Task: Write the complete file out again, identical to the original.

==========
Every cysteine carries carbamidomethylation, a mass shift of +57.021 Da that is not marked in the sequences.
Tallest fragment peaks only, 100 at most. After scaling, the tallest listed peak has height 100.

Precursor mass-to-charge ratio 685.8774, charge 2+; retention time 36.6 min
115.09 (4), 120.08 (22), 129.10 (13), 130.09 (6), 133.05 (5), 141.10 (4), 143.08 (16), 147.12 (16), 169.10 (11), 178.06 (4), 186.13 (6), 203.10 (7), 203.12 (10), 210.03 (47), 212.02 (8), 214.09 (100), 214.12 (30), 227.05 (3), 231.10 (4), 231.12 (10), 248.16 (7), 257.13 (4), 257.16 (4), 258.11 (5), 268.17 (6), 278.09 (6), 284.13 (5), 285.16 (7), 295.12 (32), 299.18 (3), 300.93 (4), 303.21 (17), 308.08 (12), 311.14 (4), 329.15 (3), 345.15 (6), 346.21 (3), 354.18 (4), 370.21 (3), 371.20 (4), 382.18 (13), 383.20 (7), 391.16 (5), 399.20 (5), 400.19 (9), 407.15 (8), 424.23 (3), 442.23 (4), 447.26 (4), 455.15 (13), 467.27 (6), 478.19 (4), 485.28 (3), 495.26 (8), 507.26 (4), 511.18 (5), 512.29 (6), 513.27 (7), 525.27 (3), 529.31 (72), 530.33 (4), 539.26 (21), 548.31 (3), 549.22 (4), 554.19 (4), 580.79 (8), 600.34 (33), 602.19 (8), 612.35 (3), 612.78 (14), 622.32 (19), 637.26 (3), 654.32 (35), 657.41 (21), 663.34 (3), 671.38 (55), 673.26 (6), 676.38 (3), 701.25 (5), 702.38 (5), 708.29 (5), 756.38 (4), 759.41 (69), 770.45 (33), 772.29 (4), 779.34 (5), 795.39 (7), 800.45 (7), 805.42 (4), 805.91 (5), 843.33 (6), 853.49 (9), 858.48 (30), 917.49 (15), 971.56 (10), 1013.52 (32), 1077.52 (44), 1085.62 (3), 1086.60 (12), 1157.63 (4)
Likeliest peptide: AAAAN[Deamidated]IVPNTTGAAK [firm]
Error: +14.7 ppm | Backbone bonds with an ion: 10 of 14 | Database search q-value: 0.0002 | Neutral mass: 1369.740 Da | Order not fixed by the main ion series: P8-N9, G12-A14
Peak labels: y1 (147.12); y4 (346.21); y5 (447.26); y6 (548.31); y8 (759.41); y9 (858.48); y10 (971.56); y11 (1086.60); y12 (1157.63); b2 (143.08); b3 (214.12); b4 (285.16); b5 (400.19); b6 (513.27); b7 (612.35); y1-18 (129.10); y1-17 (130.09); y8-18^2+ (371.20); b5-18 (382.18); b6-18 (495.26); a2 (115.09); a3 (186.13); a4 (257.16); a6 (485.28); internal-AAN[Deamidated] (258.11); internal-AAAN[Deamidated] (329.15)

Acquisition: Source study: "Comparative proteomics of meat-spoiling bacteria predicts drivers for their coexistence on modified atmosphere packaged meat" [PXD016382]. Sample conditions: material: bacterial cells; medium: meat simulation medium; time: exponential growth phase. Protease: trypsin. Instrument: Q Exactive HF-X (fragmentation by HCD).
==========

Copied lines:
Every cysteine carries carbamidomethylation, a mass shift of +57.021 Da that is not marked in the sequences.
Tallest fragment peaks only, 100 at most. After scaling, the tallest listed peak has height 100.

Precursor mass-to-charge ratio 685.8774, charge 2+; retention time 36.6 min
115.09 (4), 120.08 (22), 129.10 (13), 130.09 (6), 133.05 (5), 141.10 (4), 143.08 (16), 147.12 (16), 169.10 (11), 178.06 (4), 186.13 (6), 203.10 (7), 203.12 (10), 210.03 (47), 212.02 (8), 214.09 (100), 214.12 (30), 227.05 (3), 231.10 (4), 231.12 (10), 248.16 (7), 257.13 (4), 257.16 (4), 258.11 (5), 268.17 (6), 278.09 (6), 284.13 (5), 285.16 (7), 295.12 (32), 299.18 (3), 300.93 (4), 303.21 (17), 308.08 (12), 311.14 (4), 329.15 (3), 345.15 (6), 346.21 (3), 354.18 (4), 370.21 (3), 371.20 (4), 382.18 (13), 383.20 (7), 391.16 (5), 399.20 (5), 400.19 (9), 407.15 (8), 424.23 (3), 442.23 (4), 447.26 (4), 455.15 (13), 467.27 (6), 478.19 (4), 485.28 (3), 495.26 (8), 507.26 (4), 511.18 (5), 512.29 (6), 513.27 (7), 525.27 (3), 529.31 (72), 530.33 (4), 539.26 (21), 548.31 (3), 549.22 (4), 554.19 (4), 580.79 (8), 600.34 (33), 602.19 (8), 612.35 (3), 612.78 (14), 622.32 (19), 637.26 (3), 654.32 (35), 657.41 (21), 663.34 (3), 671.38 (55), 673.26 (6), 676.38 (3), 701.25 (5), 702.38 (5), 708.29 (5), 756.38 (4), 759.41 (69), 770.45 (33), 772.29 (4), 779.34 (5), 795.39 (7), 800.45 (7), 805.42 (4), 805.91 (5), 843.33 (6), 853.49 (9), 858.48 (30), 917.49 (15), 971.56 (10), 1013.52 (32), 1077.52 (44), 1085.62 (3), 1086.60 (12), 1157.63 (4)
Likeliest peptide: AAAAN[Deamidated]IVPNTTGAAK [firm]
Error: +14.7 ppm | Backbone bonds with an ion: 10 of 14 | Database search q-value: 0.0002 | Neutral mass: 1369.740 Da | Order not fixed by the main ion series: P8-N9, G12-A14
Peak labels: y1 (147.12); y4 (346.21); y5 (447.26); y6 (548.31); y8 (759.41); y9 (858.48); y10 (971.56); y11 (1086.60); y12 (1157.63); b2 (143.08); b3 (214.12); b4 (285.16); b5 (400.19); b6 (513.27); b7 (612.35); y1-18 (129.10); y1-17 (130.09); y8-18^2+ (371.20); b5-18 (382.18); b6-18 (495.26); a2 (115.09); a3 (186.13); a4 (257.16); a6 (485.28); internal-AAN[Deamidated] (258.11); internal-AAAN[Deamidated] (329.15)

Acquisition: Source study: "Comparative proteomics of meat-spoiling bacteria predicts drivers for their coexistence on modified atmosphere packaged meat" [PXD016382]. Sample conditions: material: bacterial cells; medium: meat simulation medium; time: exponential growth phase. Protease: trypsin. Instrument: Q Exactive HF-X (fragmentation by HCD).